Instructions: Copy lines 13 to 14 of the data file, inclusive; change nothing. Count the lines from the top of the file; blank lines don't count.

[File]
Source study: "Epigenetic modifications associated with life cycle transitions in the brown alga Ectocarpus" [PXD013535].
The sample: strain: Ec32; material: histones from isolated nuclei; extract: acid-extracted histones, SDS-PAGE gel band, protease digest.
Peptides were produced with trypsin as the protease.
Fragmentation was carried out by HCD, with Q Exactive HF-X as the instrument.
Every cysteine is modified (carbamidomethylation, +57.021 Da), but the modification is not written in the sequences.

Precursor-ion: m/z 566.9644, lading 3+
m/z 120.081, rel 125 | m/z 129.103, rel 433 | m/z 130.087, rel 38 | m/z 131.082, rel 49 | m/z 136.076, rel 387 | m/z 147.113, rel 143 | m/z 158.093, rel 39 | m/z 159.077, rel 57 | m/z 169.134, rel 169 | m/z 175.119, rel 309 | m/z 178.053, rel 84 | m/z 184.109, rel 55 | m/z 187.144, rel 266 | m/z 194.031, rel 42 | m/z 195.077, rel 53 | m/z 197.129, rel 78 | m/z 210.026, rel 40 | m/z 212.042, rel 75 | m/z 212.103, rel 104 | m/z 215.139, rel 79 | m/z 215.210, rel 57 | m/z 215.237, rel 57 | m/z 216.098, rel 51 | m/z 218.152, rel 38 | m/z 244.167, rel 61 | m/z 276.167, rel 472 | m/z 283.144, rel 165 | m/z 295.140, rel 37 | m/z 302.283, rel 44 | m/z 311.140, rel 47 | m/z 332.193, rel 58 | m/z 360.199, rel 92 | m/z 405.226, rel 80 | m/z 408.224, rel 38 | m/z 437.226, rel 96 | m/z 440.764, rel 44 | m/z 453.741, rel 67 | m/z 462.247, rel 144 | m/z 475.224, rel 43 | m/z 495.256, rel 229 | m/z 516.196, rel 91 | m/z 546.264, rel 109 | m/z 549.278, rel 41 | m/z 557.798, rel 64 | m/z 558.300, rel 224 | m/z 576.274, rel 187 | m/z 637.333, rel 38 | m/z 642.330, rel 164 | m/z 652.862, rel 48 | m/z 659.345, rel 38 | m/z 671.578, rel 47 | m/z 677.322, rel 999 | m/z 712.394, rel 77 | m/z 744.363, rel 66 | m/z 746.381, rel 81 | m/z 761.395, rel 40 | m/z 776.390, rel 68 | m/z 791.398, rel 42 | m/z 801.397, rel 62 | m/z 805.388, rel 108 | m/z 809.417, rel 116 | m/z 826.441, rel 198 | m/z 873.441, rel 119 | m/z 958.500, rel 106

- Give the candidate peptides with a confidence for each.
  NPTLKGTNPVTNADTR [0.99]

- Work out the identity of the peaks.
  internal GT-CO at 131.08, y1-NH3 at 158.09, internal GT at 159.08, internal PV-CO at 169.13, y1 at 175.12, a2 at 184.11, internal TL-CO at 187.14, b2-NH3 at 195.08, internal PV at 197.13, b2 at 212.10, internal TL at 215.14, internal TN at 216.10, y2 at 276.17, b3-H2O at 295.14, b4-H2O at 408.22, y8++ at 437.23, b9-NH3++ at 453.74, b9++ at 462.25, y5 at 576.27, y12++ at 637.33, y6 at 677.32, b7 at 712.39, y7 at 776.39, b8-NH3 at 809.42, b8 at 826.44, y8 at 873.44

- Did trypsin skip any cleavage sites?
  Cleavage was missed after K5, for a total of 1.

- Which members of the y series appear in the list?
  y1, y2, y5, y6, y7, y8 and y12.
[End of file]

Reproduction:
  Cleavage was missed after K5, for a total of 1.

- Which members of the y series appear in the list?